ethylene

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ethylene

(ĕth`əlēn') or

ethene

(ĕth`ēn), H2C=CH2, a gaseous unsaturated hydrocarbon. It is the simplest alkenealkene
, any of a group of aliphatic hydrocarbons whose molecules contain one or more carbon-carbon double bonds (see chemical bond). Alkenes with only one double bond have the general formula CnH2n.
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. Ethylene is colorless, has a faint odor, and has a slightly sweet taste; it melts at −169.4°C; and boils at −103.8°C;. Because of the presence of the double bond in its molecule, ethylene is very reactive. It burns in air with a luminous flame and forms explosive mixtures with pure oxygen. It combines directly with the halogens, e.g., with chlorine to form 1,2-dichloroethane. With hydrogen it forms ethane. Ethylene may be prepared by the dehydration of ethanol with sulfuric acid at about 180°C;. It is prepared commercially from natural gas and petroleum, e.g., by cracking and fractional distillation. Ethylene has many uses. It is important in the synthesis of many chemicals. It is used in making polyethylene and saran, in the manufacture of ethanol and ethylene oxide, and as an anesthetic. Ethylene was called olefiant gas by early chemists.

Ethylene

 

(also ethene), H2C═CH2, an unsaturated hydrocarbon; the first member of the homologous series of olefins (alkenes).

Ethylene takes the form of a colorless gas with a weak ethereal odor. It has a melting point of –169.5°C, a boiling point of –103.8°C, and a density of 0.570 g/cm3 at –103.8°C. Virtually insoluble in water, it is poorly soluble in ethyl alcohol; it dissolves better in ether and acetone. Ethylene has a flash point of 540°C, and it burns with a slightly smoky flame. Mixtures of ethylene and air become explosive when the concentration of ethylene is 3–34 percent by volume.

Ethylene is highly reactive. Its most characteristic reaction is addition to the carbon-carbon double bond. For example, the catalytic hydrogenation of ethylene yields ethane according to the reaction

H2C═CH2 + H2 → H3C—CH3

Similarly, the chlorination of ethylene produces dichloroethane, as described by the equation

H2C═CH2 + C12 → C1H2C—CH2Cl

Hypochlorination (the addition of hypochlorous acid) yields ethylene chlorohydrin according to the reaction

H2C═CH2 + HOCl → HOH2C—CH2Cl

Many reactions of ethylene serve as a basis for industrial methods of producing important chemicals. For example, ethyl alcohol is produced by either the single-step or two-step hydration of ethylene (see), and ethylene oxide and acetaldehyde are produced by the oxidation of ethylene. The alkylation of benzene by ethylene gives ethylbenzene (seeFRIEDEL-CRAFTS REACTION), polymerization gives polyethylene (in the presence of Ziegler-Natta catalysts, for example), and oxidative chlorination yields vinylchloride. Vinyl acetate is produced by reacting ethylene with acetic acid; ethyl chloride, by adding hydrogen chloride; and mustard gas, by reacting ethylene with sulfur chlorides.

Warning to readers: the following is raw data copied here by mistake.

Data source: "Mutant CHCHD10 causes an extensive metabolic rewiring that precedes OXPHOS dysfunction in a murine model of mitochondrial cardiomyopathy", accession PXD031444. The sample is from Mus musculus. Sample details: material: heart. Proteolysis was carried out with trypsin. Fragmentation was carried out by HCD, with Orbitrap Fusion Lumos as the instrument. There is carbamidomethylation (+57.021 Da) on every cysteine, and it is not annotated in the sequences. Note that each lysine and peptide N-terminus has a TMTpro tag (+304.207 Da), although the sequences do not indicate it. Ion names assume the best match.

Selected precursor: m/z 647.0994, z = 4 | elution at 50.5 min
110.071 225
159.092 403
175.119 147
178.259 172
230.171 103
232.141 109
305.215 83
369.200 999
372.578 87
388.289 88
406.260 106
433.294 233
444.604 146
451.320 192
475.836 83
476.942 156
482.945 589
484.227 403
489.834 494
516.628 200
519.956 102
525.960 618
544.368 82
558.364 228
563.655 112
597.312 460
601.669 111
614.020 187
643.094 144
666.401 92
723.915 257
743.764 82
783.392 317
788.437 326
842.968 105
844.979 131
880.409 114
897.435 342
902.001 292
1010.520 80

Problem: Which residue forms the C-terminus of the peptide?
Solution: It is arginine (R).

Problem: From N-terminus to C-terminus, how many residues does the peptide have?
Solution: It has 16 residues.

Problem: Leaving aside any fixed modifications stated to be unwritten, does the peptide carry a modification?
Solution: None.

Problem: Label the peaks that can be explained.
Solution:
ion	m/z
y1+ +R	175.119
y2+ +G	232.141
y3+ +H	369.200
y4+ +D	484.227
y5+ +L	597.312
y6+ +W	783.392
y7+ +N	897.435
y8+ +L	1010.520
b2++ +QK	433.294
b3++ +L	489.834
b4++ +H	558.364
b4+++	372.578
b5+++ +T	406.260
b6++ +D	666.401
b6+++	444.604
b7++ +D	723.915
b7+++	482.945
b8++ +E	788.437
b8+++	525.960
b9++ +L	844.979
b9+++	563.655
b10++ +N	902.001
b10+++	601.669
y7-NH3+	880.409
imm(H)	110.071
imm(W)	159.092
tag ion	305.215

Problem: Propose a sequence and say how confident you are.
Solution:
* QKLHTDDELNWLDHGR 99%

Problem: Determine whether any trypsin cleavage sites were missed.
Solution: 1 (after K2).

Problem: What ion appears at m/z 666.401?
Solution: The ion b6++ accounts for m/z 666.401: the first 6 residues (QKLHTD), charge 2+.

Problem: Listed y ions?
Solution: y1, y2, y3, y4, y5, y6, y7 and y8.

The principal industrial method for producing ethylene is the thermal cracking (at 700°-850°C) of liquid petroleum distillates and lower alkanes—mainly ethane and propane (seePETROLEUM REFINING GASES). The separation and purification of ethylene are performed by fractional distillation, fractional absorption, and deep cooling. In the laboratory, ethylene is prepared by the dehydration of ethyl alcohol; this process may be accomplished by various methods, including heating the alcohol with either sulfuric or phosphoric acid.

Ethylene in living organisms. Ethylene is formed in very small amounts in plant and animal tissues as a metabolic intermediate. In the fruits, flowers, leaves, stems, and roots of plants, it interferes with the activity and biosynthesis of a class of plant hormones known as auxins, which similarly inhibit the activity and biosynthesis of ethylene. When ethylene is predominant, it slows the growth of plants and accelerates the aging, ripening, and falling of fruits and the shedding of flowers (or their corollas), pericarp, and leaves; when auxins predominate, their effects include inhibition of the aging, ripening, and falling of fruit. The biosynthetic pathways of ethylene and its metabolism in plant tissues have not been definitively established.

Ethylene is used to accelerate the ripening of fruits (including tomatoes, melons, oranges, mandarins, lemons, and bananas), defoliate plants, reduce the falling of fruits before the harvest, and reduce the strength of the attachment of the fruit to the mother plant (thus facilitating mechanized harvesting). In high concentrations, ethylene has an anesthetic effect on humans and animals.

REFERENCES

Jensen, E. “Etilen i poliatsetileny.” Biokhimiia rastenii. Moscow, 1968. (Translated from English.)
“Stimuliatsiia i tormozhenie fiziologicheskikh protsessov u rastenii.” In the collection Istoriia i sovremennoe sostoianoe fiziologii rastenii. Moscow, 1967.

IU. V. RAKITIN

ethylene

[′eth·ə‚lēn]
(organic chemistry)
C2H4 A colorless, flammable gas, boiling at -102.7°C; used as an agricultural chemical, in medicine, and for the manufacture of organic chemicals and polyethylene. Also known as ethene; olefiant gas.

ethylene

a colourless flammable gaseous alkene with a sweet odour, obtained from petroleum and natural gas and used in the manufacture of polythene and many other chemicals. Formula: CH2:CH2